This coming Shabbos we bentch the month of Menachem Av (literally “comfort the father”), Rosh Chodesh falling on Yom Sheini (July 28). As the Three Weeks will draw to a close, we will be observing the saddest day of the year, Tisha B’Av (the ninth of the month). Since we know that our Father suffers along with us in Galus, it makes sense for us to comfort Him during the month that brought us so much grief and tragedy, to assure Him that we regret having sinned and that we strive to be worthy of the ultimate redemption.
We are likened to the moon and its continuity. Just as the moon waxes, wanes and renews itself, so has the nation of Israel renewed itself through the millennia. As we sanctify the new moon each month, we pray, “Just as I dance toward you but cannot touch you, so may all my enemies be unable to touch me harmfully . . .
By mid-month the full moon shines forth in all its luster – but the fifteenth day of this particular month is unique in that it celebrates a Yom Tov, Tu B’Av, which is compared to the greatness of Yom Kippur. The Mishnah describes Chamisha Assar B’Av as having been a joyous holiday like none other. Various reasons are cited for having marked it so, not least among them the cessation of the decree that all men would die in the wilderness before their children would enter the Holy Land.
On each Tisha B’Av eve, those destined to die that year would dig their own graves and lie down in them. In the fortieth year, however, none died and so they thought they might have erred with the time of month. The resplendent full moon on the fifteenth of Av signaled that they had calculated correctly and that the decree had been annulled. Thus, the day became one of joyous celebration.
And who cannot help but be captivated by the portrayal of the dancing maidens in the fields, an enticing ritual that took place twice a year – on Tu B’Av and Yom Kippur afternoon. The young maidens of Jerusalem would don white dresses, all borrowed so as not to bring indignity upon those who could not afford a dress of their own. They sang and danced in a circle, beckoning the single males to choose mates from among them. The refrain would vary according to what each young woman had to offer. “Lift up your eyes and choose thoughtfully…” they would sing.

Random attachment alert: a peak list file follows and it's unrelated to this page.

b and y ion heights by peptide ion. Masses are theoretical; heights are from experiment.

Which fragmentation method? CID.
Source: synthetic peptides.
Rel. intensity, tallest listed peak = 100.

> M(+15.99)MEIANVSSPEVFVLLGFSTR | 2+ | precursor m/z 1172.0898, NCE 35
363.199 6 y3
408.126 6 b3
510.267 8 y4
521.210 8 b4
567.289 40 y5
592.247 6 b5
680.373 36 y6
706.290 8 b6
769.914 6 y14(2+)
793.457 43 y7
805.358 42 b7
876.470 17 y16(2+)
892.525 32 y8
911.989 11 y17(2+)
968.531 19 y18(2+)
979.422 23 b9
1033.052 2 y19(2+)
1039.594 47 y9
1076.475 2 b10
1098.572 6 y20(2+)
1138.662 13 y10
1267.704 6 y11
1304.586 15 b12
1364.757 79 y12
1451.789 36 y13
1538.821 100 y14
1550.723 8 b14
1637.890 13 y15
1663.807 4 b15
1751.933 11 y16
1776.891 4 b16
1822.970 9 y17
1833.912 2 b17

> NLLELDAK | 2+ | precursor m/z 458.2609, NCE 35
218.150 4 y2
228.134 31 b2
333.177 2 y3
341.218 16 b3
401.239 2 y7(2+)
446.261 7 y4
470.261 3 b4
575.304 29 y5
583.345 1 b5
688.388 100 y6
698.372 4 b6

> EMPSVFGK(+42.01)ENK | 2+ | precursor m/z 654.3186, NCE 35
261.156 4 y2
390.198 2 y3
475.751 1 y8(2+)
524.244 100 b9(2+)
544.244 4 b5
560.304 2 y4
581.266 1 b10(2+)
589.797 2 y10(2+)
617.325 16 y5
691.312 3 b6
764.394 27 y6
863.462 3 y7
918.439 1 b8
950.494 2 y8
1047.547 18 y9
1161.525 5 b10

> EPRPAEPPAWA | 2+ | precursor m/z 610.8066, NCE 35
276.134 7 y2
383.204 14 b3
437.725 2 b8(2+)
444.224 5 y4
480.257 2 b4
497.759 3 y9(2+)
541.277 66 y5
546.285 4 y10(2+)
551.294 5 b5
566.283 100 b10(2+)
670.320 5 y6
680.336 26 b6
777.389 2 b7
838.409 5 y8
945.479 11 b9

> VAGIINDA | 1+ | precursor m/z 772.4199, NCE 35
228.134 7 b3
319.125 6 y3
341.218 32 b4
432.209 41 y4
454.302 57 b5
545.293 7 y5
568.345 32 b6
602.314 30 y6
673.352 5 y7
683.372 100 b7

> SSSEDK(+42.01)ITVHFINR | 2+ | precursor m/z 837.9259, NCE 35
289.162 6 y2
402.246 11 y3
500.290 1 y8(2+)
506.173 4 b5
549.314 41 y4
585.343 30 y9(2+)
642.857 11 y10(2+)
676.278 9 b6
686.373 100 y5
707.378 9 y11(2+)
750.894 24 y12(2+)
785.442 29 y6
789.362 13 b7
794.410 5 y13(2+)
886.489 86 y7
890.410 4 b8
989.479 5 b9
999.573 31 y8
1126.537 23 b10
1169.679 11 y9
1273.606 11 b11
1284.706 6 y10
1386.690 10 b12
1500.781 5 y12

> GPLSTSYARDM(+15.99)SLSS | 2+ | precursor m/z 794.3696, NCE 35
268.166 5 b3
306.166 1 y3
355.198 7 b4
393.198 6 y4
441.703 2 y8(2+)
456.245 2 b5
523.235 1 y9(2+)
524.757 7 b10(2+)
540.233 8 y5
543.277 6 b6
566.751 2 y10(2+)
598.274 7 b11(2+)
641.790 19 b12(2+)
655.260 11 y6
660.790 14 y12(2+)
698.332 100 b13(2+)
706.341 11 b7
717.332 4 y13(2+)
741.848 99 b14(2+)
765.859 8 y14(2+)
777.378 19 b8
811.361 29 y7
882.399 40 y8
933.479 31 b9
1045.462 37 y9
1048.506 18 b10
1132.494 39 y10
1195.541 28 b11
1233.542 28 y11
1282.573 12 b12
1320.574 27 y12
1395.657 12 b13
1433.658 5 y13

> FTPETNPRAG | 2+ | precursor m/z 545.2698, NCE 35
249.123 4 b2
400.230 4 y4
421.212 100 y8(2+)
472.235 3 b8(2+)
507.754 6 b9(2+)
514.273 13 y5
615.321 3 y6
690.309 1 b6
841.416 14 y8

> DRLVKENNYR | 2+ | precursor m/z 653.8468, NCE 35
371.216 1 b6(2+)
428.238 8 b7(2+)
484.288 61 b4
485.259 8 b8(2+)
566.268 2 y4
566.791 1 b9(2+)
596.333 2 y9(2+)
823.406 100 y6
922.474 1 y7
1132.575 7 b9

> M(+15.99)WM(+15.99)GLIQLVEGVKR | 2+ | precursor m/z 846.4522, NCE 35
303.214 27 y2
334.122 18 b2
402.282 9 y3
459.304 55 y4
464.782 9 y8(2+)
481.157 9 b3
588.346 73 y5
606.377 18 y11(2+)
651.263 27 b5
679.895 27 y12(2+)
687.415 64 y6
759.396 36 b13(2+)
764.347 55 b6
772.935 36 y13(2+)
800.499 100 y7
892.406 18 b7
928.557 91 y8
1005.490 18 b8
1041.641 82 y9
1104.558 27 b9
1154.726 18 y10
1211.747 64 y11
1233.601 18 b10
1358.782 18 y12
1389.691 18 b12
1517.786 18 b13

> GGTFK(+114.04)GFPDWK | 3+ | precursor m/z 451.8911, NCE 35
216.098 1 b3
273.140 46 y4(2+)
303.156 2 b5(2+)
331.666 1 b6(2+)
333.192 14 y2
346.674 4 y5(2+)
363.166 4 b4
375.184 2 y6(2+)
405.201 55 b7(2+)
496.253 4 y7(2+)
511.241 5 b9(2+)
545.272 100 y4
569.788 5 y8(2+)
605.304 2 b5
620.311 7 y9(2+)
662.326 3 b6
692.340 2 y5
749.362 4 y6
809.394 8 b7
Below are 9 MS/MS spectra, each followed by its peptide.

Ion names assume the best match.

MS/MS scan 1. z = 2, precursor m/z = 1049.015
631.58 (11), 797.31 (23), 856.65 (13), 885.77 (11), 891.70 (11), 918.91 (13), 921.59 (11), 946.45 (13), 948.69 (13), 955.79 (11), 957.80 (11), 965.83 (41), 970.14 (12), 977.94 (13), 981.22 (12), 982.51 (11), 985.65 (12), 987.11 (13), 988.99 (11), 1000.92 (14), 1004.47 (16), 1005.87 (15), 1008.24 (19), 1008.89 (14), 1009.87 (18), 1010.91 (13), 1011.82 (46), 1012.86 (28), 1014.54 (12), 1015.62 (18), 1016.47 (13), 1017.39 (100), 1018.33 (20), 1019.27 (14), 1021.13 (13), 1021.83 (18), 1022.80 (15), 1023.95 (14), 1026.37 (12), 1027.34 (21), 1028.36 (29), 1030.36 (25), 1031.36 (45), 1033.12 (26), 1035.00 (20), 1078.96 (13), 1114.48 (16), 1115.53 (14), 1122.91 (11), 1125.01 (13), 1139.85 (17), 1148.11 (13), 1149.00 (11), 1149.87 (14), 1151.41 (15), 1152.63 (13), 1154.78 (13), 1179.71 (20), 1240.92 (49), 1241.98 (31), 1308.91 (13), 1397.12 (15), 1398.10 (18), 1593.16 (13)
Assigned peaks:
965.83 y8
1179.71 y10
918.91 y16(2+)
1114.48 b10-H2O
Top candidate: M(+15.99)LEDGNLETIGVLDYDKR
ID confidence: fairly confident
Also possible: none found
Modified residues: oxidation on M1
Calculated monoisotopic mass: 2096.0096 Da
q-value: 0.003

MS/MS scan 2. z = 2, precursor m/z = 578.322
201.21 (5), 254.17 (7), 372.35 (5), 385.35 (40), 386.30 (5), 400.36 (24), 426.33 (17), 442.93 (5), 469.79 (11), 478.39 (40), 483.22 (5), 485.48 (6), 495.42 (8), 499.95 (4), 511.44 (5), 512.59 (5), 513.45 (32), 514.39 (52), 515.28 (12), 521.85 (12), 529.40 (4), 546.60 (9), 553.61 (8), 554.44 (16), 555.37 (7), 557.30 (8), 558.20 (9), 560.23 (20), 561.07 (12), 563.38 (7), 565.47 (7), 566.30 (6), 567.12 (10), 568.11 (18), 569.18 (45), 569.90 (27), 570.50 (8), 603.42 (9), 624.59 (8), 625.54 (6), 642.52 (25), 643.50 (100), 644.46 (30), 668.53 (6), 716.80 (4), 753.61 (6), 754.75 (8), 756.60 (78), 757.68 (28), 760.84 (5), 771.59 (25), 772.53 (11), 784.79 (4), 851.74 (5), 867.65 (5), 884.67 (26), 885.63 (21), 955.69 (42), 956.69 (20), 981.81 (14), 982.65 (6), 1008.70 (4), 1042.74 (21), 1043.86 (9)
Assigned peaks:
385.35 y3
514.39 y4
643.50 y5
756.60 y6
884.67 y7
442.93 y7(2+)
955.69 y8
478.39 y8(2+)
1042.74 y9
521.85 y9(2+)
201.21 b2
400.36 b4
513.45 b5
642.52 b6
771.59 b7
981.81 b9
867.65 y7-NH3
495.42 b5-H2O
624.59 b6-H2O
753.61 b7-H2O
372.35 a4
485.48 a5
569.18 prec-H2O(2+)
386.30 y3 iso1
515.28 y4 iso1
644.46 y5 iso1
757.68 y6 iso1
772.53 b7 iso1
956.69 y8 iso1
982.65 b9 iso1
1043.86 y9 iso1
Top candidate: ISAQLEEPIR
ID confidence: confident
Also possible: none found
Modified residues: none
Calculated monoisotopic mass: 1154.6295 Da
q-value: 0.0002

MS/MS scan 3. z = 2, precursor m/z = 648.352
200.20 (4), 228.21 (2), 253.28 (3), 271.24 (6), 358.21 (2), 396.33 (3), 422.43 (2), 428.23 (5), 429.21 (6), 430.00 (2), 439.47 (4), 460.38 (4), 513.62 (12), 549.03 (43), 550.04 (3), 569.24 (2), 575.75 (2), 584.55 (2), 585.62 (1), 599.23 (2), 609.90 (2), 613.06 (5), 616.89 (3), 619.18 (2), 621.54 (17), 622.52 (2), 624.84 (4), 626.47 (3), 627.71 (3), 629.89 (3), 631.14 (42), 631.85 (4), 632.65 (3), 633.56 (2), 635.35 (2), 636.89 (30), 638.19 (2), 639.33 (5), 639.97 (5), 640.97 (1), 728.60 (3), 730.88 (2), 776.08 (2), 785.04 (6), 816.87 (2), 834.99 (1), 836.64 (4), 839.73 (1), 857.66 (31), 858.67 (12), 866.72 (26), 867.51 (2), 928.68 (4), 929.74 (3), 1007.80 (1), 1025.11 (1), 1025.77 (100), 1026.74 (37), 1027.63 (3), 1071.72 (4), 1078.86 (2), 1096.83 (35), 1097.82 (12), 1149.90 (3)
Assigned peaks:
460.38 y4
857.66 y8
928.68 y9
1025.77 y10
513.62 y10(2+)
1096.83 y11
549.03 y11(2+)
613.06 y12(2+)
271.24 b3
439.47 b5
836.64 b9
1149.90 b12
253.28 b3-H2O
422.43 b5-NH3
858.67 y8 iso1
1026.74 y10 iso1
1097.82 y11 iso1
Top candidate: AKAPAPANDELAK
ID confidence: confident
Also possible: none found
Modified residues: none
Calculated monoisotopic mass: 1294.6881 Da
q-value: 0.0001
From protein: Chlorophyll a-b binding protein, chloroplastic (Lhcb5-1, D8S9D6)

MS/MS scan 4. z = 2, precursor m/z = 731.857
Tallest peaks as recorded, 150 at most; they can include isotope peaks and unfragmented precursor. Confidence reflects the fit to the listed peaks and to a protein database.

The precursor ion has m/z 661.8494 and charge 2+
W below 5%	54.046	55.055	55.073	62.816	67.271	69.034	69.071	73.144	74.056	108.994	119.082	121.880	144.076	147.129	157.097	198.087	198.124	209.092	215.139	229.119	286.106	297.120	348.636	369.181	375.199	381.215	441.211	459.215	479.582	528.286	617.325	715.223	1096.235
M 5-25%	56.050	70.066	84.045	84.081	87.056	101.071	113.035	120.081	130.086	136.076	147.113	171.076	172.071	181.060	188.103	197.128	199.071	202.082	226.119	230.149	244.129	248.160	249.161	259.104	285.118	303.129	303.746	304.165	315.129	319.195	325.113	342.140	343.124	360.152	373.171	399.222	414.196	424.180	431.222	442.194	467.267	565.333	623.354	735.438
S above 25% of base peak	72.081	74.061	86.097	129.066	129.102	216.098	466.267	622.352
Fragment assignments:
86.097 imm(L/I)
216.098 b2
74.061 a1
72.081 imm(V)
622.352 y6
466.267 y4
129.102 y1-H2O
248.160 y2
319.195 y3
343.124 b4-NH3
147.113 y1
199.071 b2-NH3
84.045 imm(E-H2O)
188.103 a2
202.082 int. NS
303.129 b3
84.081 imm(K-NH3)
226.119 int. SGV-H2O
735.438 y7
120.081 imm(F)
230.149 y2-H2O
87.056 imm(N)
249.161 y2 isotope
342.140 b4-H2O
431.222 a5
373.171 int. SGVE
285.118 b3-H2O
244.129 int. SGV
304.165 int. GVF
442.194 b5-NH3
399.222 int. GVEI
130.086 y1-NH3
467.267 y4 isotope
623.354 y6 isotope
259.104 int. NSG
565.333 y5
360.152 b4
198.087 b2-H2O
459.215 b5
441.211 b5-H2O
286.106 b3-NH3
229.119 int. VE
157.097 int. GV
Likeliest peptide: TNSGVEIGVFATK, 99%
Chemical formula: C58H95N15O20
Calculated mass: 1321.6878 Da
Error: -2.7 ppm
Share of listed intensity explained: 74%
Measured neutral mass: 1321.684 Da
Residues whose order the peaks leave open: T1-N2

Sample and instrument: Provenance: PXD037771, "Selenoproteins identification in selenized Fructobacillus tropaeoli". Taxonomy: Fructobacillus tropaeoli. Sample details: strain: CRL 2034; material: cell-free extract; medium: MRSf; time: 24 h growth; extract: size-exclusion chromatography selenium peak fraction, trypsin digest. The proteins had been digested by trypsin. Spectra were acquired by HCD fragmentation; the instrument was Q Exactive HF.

Those not endowed with physical beauty appealed to be chosen for their aristocratic lineage, while the ones who could boast of neither would claim that “charm is deceitful and beauty is vain… a woman who fears G-d shall be praised.”
Among the tzaddikim whose yahrtzeits fall in Av: Aharon HaKohen, the Kedushas Tzion of Bobov, the Arizal, the Chozeh of Lublin, the Me’am Loez, R’ Eliyahu HaKohen Dushnitzer, the Steipler Gaon, R’ Yoel Teitelbaum, the Satmar Rebbe, and the Netziv.
Rav Eliyahu HaKohen Dushnitzer was the mashgiach of Lomza Yeshiva in Petach Tikva. The Chazon Ish counted him as one of the 36 hidden tzaddikim. In a fascinating story related by Rav Elchanan Wasserman, Rav Eliyahu, a disciple of the Chofetz Chaim, was instrumental in exorcising a dybbuk (clinging spirit) from a young girl. Her father had brought the 14-year-old to Radin when she had taken ill shortly after a horse had died in the barn.
Upon returning from the barn, the girl, who had been sweating profusely, drank some cold water from an open vessel. Soon afterwards she began convulsing and fell to the floor in a dead faint. When she came to, she couldn’t recall what had happened to her.Rachel Weiss
About the Author: Rachel Weiss is the author of “Forever In Awe” (Feldheim Publishers) and can be contacted at ForeverinAwe@verizon.net.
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